Citation(s) from the GunPolicy.org literature library
District of Columbia. 2012 ‘D.C. Code Ann. § 7-2502.03(d), etc..’ Firearms Law Database - Microstamping and Ballistic Identification in the District of Columbia. San Francisco, CA: Giffords Law Center to Prevent Gun Violence. 3 January
Microstamping and Ballistic Identification in the District of Columbia
The District of Columbia's Chief of Police must ensure that any handgun to be registered in the District is submitted for a ballistics identification procedure.
Any applicant seeking to register a handgun in the District must, prior to transfer, present the approved firearm registration application to the licensed firearms dealer selling the handgun and take the handgun directly to the Firearms Registration Section of the District's Metropolitan Police Department for completion of a ballistic identification procedure, and pay a $12 fee. If the applicant purchases from a dealer located in another jurisdiction, the applicant must have that dealer transport the applicant's handgun to a licensed dealer in the District where the applicant will accept transfer pending completion of a ballistic identification procedure.
Failure to comply with the ballistics identification requirement will result in the denial of the registration application or revocation of the registration for that handgun, and may subject the handgun owner to criminal charges.
The District prohibits licensed dealers from selling or offering for sale any firearm that does not have imbedded into the metal portion of such firearm a unique manufacturer's identification number or serial number.
Beginning January 1, 2013, the District will prohibit any licensed dealer from selling or offering for sale any semiautomatic pistol manufactured on or after January 1, 2013 that is not "microstamp-ready." "Microstamp-ready" means manufactured to produce a unique alpha-numeric or geometric code on at least two locations on each expended cartridge case that identifies the make, mode, and serial number of the pistol. A semiautomatic pistol will be deemed microstamp-ready if it is:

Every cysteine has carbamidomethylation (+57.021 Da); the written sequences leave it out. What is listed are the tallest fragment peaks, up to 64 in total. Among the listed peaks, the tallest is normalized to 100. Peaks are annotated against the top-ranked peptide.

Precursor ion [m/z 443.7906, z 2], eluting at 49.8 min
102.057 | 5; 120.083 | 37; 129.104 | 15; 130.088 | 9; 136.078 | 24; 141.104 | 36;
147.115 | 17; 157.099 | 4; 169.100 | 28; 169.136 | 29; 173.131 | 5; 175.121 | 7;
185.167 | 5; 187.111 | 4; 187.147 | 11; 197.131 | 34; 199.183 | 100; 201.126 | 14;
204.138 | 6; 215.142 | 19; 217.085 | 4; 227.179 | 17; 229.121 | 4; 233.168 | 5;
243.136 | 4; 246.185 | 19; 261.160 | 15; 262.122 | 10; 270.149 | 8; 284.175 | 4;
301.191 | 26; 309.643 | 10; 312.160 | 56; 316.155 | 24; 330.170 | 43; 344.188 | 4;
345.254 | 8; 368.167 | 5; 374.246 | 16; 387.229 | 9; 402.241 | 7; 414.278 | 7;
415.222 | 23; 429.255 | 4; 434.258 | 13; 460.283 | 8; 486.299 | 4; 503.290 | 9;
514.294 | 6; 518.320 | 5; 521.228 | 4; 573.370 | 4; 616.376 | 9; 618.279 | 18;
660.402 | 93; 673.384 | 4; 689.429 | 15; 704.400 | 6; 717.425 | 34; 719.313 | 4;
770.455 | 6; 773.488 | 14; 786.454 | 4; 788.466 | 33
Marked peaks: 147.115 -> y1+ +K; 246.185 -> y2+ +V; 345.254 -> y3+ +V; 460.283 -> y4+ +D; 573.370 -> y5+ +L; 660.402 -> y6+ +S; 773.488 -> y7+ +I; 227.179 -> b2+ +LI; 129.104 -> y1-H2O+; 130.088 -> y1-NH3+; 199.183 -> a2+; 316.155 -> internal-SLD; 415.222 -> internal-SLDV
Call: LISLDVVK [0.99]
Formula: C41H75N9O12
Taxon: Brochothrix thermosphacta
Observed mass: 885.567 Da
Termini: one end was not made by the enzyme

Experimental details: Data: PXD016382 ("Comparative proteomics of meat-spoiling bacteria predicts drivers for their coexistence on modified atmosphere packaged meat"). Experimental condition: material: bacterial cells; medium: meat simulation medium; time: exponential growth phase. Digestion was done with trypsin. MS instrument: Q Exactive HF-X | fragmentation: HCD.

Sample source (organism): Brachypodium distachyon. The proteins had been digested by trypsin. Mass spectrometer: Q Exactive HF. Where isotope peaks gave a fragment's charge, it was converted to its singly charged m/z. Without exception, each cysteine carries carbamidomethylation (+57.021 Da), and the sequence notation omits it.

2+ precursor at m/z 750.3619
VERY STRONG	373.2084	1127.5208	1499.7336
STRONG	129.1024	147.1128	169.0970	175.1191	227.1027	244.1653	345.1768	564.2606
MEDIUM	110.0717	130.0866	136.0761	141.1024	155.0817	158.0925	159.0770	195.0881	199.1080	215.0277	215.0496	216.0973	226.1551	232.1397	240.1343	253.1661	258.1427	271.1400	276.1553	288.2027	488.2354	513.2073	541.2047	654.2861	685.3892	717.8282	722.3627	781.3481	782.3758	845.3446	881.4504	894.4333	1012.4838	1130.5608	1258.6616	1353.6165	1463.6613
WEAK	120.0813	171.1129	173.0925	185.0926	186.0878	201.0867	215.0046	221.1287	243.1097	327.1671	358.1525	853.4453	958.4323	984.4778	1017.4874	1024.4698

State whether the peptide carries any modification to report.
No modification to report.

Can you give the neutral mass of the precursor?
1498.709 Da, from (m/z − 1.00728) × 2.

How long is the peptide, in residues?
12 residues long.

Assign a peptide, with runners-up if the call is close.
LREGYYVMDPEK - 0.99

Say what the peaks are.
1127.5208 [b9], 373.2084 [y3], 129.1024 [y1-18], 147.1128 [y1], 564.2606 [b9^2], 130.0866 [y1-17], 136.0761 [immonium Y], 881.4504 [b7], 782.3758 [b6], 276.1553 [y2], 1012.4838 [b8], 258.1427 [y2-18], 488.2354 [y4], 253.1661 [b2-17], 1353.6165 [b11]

- Manufactured in the District of Columbia;
- Manufactured on or after January 1, 2013, and delivered or caused to be delivered by any manufacturer to a firearms dealer in the District; or
- Manufactured on or after January 1, 2013, and sold, offered for sale, loaned, given or transferred by a firearms dealer in the District.
A semiautomatic pistol manufactured after January 1, 2013 that is not microstamp-ready and was acquired outside of the District by a person who was not a District resident at the time of acquisition but who subsequently moved into the District shall be registered if all relevant requirements of the District firearms control laws are met, and may be sold, transferred, or given away but only through a licensed dealer. If a dealer lawfully acquires a microstamp-ready semiautomatic pistol that was originally purchased by a non-dealer resident of the District, the dealer shall not sell, offer for sale, loan, give, or transfer that pistol if he or she knows or reasonably should have known that the unique alphanumeric or geometric code associated with that pistol has been changed, altered, removed, or obliterated, excepting for normal wear.
Beginning January 1, 2013, a manufacturer transferring a pistol to a firearms dealer for sale in the District will be required to certify that the pistol was manufactured on or after January 1, 2013, and that:
- The pistol will produce a unique alpha-numeric or geometric code on each cartridge case that identifies the make, model, and serial number of the pistol that expended the cartridge casing; and
- The manufacturer will supply the Chief of Police with the make, model, and serial number of the pistol that expended the cartridge case, when presented with an alpha-numeric or geometric code from a cartridge case, provided, that the cartridge case was recovered as part of a legitimate law enforcement investigation.
Except for normal wear, the District prohibits any person from changing, altering, removing or obliterating the unique alpha-numeric or geometric code associated with that pistol. Replacing a firing pin that has been damaged or worn and is in need of replacement for the safe use of the pistol or for a legitimate sporting purpose shall not alone be evidence that someone has violated this prohibition…